The Discipline of Giving
On the first day of the week let each one of you lay something aside, storing up as he may prosper, that there be no collections when I come (1 Corinthians 16:2).
Years ago, when I was in military school, we were given five cents each week to spend at the canteen (that is where they had the candy). I tried to stretch that five cents as far as I could, but I really wanted to buy more. We also were given a dime to put in the offering every Sunday at chapel. But one Sunday when the offering came, I started thinking about how much candy a dime would buy. So I kept the dime. Then I bought a bunch of candy. I also got a stomachache, and I felt guilty all week long. Even as a small child, I understood that dime belonged to the Lord and that I had taken something that was God’s.
Giving is a personal act, and every one of us should set aside an amount of money to give. Even children ought to be taught this. It might be a few pennies, a nickel, or even a dime. But they should be taught that they should give to the Lord.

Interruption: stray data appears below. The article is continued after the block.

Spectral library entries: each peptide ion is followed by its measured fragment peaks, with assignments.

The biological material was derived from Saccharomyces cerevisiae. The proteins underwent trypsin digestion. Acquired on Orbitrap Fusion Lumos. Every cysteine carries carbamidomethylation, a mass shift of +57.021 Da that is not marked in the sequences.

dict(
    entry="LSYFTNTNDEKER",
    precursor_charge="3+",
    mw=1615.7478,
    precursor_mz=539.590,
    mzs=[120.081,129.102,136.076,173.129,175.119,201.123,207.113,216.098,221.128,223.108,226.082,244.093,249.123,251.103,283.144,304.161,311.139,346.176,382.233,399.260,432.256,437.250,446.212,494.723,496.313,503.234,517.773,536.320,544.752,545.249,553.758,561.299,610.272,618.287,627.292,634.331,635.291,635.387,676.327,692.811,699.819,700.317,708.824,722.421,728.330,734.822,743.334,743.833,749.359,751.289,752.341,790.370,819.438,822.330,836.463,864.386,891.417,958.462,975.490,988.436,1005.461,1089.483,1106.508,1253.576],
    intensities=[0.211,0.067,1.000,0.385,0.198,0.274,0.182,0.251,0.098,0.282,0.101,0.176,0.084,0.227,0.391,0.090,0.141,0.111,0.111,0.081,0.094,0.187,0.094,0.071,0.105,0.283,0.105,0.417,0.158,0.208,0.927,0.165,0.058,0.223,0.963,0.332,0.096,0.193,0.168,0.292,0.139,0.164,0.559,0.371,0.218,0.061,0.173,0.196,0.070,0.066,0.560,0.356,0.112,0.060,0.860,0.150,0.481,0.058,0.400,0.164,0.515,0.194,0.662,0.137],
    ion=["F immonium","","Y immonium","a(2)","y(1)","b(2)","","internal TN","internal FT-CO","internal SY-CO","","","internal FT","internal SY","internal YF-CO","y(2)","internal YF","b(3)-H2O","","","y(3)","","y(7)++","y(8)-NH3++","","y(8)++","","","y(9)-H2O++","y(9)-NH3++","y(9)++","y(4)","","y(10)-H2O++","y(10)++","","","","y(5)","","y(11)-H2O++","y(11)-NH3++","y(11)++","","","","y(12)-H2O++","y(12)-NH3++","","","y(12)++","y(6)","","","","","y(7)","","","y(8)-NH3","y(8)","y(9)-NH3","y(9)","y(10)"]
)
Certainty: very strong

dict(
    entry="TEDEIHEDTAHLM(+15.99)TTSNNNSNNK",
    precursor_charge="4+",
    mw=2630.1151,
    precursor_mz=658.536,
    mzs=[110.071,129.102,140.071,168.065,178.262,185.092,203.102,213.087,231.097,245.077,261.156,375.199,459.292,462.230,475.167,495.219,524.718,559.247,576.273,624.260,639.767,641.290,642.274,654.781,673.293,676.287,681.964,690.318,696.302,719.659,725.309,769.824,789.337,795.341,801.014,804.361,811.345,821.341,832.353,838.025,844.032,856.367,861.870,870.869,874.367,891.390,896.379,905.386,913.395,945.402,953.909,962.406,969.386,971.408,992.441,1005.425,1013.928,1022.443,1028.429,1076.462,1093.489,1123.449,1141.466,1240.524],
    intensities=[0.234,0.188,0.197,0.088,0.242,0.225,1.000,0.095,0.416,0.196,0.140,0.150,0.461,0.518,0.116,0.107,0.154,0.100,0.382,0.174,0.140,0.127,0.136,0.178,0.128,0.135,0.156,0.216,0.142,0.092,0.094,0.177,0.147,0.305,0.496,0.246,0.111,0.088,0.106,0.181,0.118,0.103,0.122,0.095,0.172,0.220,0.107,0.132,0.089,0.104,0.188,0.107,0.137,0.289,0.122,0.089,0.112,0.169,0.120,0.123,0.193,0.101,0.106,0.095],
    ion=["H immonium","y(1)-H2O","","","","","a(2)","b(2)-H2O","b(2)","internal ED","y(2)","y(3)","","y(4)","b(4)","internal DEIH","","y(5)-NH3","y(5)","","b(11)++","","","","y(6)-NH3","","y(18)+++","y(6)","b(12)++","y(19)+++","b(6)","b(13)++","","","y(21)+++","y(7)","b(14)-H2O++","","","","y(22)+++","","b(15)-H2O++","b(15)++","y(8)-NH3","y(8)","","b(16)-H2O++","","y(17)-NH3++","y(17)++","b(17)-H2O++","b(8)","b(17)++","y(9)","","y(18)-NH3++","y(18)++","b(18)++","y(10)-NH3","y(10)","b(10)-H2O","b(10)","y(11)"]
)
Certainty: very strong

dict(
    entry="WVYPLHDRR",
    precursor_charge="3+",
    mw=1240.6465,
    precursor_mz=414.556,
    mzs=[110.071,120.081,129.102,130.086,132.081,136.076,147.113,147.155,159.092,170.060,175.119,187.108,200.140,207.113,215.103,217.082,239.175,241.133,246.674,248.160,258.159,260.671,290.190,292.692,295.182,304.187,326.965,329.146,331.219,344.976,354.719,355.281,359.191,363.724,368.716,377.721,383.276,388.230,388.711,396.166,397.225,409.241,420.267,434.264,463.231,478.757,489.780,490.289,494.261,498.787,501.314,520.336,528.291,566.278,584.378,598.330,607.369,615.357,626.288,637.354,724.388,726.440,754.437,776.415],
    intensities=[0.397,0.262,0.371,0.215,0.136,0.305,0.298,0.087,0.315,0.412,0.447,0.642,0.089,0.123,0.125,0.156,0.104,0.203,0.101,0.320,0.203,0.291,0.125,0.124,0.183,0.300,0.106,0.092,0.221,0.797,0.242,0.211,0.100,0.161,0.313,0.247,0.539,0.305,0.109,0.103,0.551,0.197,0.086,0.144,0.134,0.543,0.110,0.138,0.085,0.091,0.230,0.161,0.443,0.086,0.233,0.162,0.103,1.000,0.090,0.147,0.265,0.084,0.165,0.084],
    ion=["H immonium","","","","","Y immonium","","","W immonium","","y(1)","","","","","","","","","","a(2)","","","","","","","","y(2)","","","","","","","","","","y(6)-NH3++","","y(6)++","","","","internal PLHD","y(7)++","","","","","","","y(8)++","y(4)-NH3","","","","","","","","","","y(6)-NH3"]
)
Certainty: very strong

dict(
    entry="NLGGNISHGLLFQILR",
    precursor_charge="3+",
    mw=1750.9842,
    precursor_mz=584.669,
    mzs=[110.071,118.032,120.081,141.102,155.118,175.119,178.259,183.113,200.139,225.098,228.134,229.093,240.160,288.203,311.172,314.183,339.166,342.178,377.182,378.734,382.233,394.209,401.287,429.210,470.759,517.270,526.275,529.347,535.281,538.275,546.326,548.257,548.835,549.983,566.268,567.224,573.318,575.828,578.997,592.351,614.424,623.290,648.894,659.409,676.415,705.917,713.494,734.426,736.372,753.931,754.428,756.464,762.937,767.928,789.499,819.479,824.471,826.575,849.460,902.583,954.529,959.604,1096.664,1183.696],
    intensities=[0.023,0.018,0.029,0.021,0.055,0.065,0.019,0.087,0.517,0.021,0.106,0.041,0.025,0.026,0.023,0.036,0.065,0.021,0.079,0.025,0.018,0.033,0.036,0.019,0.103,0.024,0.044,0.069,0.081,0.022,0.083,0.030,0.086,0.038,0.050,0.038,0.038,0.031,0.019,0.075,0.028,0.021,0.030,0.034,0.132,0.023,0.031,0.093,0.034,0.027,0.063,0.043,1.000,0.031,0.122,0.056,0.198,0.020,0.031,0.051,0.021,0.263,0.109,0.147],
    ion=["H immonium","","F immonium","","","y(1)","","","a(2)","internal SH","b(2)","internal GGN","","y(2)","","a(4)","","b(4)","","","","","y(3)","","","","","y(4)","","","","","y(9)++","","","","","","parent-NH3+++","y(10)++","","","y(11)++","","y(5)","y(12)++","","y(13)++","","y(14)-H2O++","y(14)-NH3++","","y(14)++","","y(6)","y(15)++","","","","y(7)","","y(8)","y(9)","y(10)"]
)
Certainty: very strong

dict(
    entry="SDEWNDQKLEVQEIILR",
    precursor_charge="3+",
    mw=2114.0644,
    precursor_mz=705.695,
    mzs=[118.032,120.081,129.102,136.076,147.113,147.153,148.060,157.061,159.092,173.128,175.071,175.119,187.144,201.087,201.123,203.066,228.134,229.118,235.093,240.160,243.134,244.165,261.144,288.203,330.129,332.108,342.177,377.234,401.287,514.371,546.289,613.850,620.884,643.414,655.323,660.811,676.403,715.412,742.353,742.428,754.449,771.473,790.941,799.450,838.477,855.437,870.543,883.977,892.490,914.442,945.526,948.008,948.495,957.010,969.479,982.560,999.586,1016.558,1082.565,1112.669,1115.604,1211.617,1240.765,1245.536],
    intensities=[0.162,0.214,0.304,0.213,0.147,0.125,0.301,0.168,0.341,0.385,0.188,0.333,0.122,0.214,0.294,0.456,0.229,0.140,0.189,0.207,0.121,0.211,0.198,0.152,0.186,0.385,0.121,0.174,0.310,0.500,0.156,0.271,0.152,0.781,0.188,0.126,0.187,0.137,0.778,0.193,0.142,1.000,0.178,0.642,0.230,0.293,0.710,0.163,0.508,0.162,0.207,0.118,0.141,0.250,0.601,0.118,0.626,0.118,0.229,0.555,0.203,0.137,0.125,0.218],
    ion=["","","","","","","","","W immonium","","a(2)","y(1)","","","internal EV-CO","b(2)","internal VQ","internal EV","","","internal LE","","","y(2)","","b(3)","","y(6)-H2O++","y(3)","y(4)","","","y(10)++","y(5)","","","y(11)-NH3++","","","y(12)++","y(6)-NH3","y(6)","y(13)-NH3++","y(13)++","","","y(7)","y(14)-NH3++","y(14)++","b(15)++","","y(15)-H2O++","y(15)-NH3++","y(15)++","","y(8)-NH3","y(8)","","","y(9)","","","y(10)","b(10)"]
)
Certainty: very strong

Some people might say, “I think that is legalistic. I like to just give as it comes to me. I like to give in the moment.”
Yet Paul instructed the believers to set something aside ahead of time (see 1 Corinthians 16:2). In reality, is it actually legalistic to say, “I am going to take a portion of my income and set it aside to be invested in the work of the kingdom of God”? That is not legalism, friend. That is good planning and obedience. And it is a good way to live.